A walk on Menton’s marché municipal reveals how the conclusions regarding differences in productivity among countries, can be both obvious and meaningless.
It is a pleasant excursion to pick up some produce in Menton’s marché municipal and browse the FT over an espresso in the place Clemenceau. It was there that I read Robert Gordon’s article (FT, August 20) on the need to reduce the productivity gap between American and European retailers.
The little newsagent sells not only the FT and the usual run of French newspapers but also The Wall Street Journal, Il Sole, El Pais and Die Zeit. There is certainly scope there for rationalisation and economies of scale. And the productivity of that espresso! So much coffee, so much energy, for such a small output of liquid.
And then there is the marché municipal itself, a striking but not beautiful 1902 building of 10,000 square feet. It contains about 50 stalls, all selling fresh foodstuffs. There are competing fruit, vegetable and cheese shops and at this time of year tourists are photographing the mouth-watering displays. The queue at the bread stall always spills out on to the street because many breads are sold by weight. There is a specialist potato place, where the vendor will advise you what is in season and which variety is most suitable for a boulangère.
The market is a tourist attraction; but it is not primarily a tourist attraction. Most shoppers are local residents. There will still be a queue to buy bread in November, and there will be a different range of potatoes. There are similar markets all over France.
French retailing is constrained by regulations on land use, opening hours and even the products that may be sold. France was one of the first countries to develop out-of-town stores and some of the companies that pioneered these developments, such as Carrefour, are innovative retailers in a global marketplace. Since then, there has been intensive lobbying by smaller merchants. It is almost impossible today to create new shopping centres on greenfield sites. But these self-serving arguments have been successful not because their proponents made donations to political action committees but because many French people are sympathetic to the cause. They fear the marché municipal might disappear.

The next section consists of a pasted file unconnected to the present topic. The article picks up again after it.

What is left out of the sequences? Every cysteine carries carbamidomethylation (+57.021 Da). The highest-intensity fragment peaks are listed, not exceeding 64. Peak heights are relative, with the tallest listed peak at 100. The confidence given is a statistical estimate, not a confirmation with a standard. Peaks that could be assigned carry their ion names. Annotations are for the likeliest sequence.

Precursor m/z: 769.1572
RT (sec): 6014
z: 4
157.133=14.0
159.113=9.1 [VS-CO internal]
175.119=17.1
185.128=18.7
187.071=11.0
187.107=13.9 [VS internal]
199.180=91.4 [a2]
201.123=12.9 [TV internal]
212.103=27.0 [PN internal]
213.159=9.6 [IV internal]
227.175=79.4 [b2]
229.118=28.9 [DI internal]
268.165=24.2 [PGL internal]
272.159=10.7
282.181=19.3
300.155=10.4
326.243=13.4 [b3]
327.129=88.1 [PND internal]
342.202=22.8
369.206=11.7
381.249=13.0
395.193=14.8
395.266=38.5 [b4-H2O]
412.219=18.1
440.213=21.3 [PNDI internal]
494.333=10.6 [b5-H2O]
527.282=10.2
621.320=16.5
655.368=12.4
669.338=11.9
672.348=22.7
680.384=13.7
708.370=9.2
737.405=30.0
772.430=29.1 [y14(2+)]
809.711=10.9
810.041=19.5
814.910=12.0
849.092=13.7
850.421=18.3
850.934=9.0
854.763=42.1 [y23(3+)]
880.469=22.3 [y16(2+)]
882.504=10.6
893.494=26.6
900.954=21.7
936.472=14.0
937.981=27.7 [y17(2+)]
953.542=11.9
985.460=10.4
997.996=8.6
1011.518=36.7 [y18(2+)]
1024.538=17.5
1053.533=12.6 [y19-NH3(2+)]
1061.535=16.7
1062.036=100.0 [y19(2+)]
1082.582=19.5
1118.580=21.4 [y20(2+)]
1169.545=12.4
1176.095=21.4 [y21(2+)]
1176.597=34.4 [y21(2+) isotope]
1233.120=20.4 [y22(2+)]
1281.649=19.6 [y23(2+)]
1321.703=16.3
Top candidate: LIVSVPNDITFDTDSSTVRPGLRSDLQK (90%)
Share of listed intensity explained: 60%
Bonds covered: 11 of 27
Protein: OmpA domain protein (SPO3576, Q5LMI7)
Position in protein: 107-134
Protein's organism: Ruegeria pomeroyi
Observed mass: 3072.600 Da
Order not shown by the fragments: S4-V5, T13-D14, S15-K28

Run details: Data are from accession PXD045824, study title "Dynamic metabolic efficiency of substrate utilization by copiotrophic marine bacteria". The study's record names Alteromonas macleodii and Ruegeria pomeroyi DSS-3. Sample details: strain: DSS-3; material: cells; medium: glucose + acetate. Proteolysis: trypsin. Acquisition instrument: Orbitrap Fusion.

I doubt if there is much justification for these fears. There are three supermarkets within a quarter of a mile of the market, which stock the same categories of goods, mostly of lower quality and at lower prices. On the outskirts of town is a much larger store with extensive parking. A 20-minute drive will take you to a Carrefour with more than 100,000 square feet of retail space and a US-style mall. In the face of this competition, the marché municipal and another daily market a mile away seem to be doing fine. All the stalls are taken and there are usually some informal booths outside where local people sell home-grown fruit and vegetables.
An economist, it is said, knows the price of everything and the value of nothing. But this is unfair; most economists would agree that value depends not only on price but also on quality – and that the quality of retailing is enhanced by a range of outlets and by diversity of product range, congenial surroundings and knowledgeable salespeople.
Nevertheless, such analysis is not what economists do. Productivity data show that the gap between Britain and the US is particularly large in financial services and in retailing. But these are industries in which output is poorly measured and British companies are successful in international competition. So we should look at what lies behind the figures before we draw conclusions.
National accounts measure not retail output but the volume of retailed goods. A dollar of sales is treated similarly whether it is made in Bloomingdales or Wal-Mart, in an haute couture salon or the marché municipal. Higher productivity simply means less retail input per dollar of sales, so the conclusion that French productivity is lower is both obvious and meaningless. We take visitors to the marché because it is fun. I suspect that if you tried to photograph the displays in a Wal-Mart store you would be asked to leave, but that the problem is not often encountered.
When will Americans realise that if the rest of the world is not like the US, that is not necessarily a problem – either for us or for them?